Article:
Given the severity of this handicap, Hill would have been perfectly within her rights to phone in the concert and save her energy for a room where she actually had a fighting chance of sounding her finest. Instead, she worked hard for her money and came closer than anyone could have expected to living up to the hype with which she's been showered of late. The gig's quality confirmed that Hill is just the kind of creative synthesist needed to chip away at the indifference and veiled racism too often directed at hip-hop and R&B artists by the mainstream media.
Not that the show was perfect. Its length--an hour and forty-five minutes from when the lights went down to the end of the encore--seemed adequate on the surface, but the turn was loaded with filler. Hill was preceded to the stage by Bob Marley's "Redemption Song," which was played in its entirety, and she sang her first tune, a gospel ditty about loving Jesus and keeping your eye on the sparrow (a reference to Baretta?), from the wings. Then, after the first forty minutes or so, Hill took a break while a pair of DJs held a turntablist tag-team match and her drummer offered not one, not two, but three extended solos. In addition, there was a lengthy musician-introduction sequence, as well as a band-versus-DJ battle that, fortunately, became an unexpected highlight. Hill and her crew did justice to a handful of old-school favorites (including the Jackson 5's "I Want You Back," complete with rewritten lyrics that allowed for crowd-pleasing Denver mentions) before credibly covering, of all things, Jay-Z's Annie-friendly "Hard Knock Life." Better yet, the bringing together of DJ beats and live sounds at the scrap's end subtly argued that inclusion is far more preferable than musical segregation.
How much of this was heard by the capacity crowd at Mammoth is tough to gauge. The venue's sonics vary from place to place within it, but because of the number of bodies jammed into the (too few) areas with decent sight lines, moving around was difficult. From my position, directly opposite the stage near the soundboard, I could pick up the contributions of a mere handful of the seventeen or so players who accompanied Hill. The guitars, keyboards and percussion devices were inaudible for the most part, the horns and background vocalists were regularly buried, and Hill's lyrics were all but unintelligible; her voice was fairly clear, but her words weren't. By contrast, the bass was easily twice as loud as it should have been, the low-end notes smothering pretty much everything in their path. As a result, some of Hill's less distinctive compositions--especially those of a slower, sultrier stripe--tended to blend together, preventing all but the most passionate fans from knowing when "Ex-Factor" concluded and "When It Hurts So Bad" began. But even during these moments, Hill was able to hold the audience via impassioned singing, a compelling stage presence and an air of confidence that was undeniable. She lit a fire under an extended, reggae-inflected "Lost Ones," played earth mother throughout "To Zion," made the most of the breakthrough smash "Doo Wop (That Thing)" and sent a message to the Fugees with "Killing Me Softly" that she doesn't need anyone to prop her up. She can stand on her own very well, thank you.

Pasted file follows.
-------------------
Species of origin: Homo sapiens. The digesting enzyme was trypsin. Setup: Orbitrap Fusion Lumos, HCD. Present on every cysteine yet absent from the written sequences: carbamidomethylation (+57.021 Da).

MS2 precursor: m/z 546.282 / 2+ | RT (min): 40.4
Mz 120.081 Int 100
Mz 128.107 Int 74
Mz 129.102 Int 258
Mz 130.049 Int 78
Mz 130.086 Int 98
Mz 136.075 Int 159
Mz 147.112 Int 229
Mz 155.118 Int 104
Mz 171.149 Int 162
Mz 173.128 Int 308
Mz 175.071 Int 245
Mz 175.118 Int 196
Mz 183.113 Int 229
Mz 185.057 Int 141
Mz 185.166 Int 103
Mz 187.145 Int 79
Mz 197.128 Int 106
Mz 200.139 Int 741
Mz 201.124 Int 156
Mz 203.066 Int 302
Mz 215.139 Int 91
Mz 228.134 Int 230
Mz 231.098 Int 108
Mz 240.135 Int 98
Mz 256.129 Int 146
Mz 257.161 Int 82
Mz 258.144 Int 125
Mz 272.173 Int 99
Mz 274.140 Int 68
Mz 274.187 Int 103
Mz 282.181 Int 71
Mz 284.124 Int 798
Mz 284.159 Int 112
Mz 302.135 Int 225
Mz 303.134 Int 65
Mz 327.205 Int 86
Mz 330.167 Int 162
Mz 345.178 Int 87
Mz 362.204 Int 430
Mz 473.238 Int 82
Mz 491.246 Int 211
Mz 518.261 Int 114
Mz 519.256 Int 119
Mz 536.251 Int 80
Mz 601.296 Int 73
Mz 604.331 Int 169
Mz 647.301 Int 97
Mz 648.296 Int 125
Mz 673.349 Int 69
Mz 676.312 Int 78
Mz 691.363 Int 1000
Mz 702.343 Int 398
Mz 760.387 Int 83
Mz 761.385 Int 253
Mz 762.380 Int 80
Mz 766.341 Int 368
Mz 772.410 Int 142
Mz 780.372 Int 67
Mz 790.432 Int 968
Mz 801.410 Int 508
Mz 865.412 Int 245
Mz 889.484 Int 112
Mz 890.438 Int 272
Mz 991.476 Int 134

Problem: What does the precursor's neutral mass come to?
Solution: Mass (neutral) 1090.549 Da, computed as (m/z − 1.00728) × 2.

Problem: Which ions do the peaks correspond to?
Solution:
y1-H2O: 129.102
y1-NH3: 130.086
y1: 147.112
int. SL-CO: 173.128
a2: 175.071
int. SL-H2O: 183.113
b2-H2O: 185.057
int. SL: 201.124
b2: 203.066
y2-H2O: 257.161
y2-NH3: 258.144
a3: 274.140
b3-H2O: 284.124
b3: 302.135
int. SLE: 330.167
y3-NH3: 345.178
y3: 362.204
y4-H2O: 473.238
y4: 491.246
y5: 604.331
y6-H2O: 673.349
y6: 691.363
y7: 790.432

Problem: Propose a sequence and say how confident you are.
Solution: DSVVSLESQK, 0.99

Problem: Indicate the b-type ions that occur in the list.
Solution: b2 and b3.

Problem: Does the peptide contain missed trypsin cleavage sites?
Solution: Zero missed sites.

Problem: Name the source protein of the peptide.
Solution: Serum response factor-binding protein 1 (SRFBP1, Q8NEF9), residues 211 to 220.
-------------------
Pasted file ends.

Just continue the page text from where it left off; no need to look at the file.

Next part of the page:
Predictably, the success of Hill's debut disc, The Miseducation of Lauryn Hill, has had a polarizing effect. Reviewers at major newspapers and magazines who had previously covered hip-hop as an extension of the crime beat have jumped on her bandwagon: Time recently put her on its cover to advertise a we-discover-rap primer that arrived about twenty years later than it should have, and many critics who see the Dave Matthews Band as cutting-edge included her LP on their otherwise lily-white top-ten lists in a fruitless attempt to seem current. In the meantime, many alternative scribes have attempted to stir up a backlash against her. For instance, a writer at the San Francisco Weekly (a sister publication of Westword) printed a satire of the music business in which Miseducation was dismissed as a collection of "limp hip-hop and Stevie Wonder knock-offs."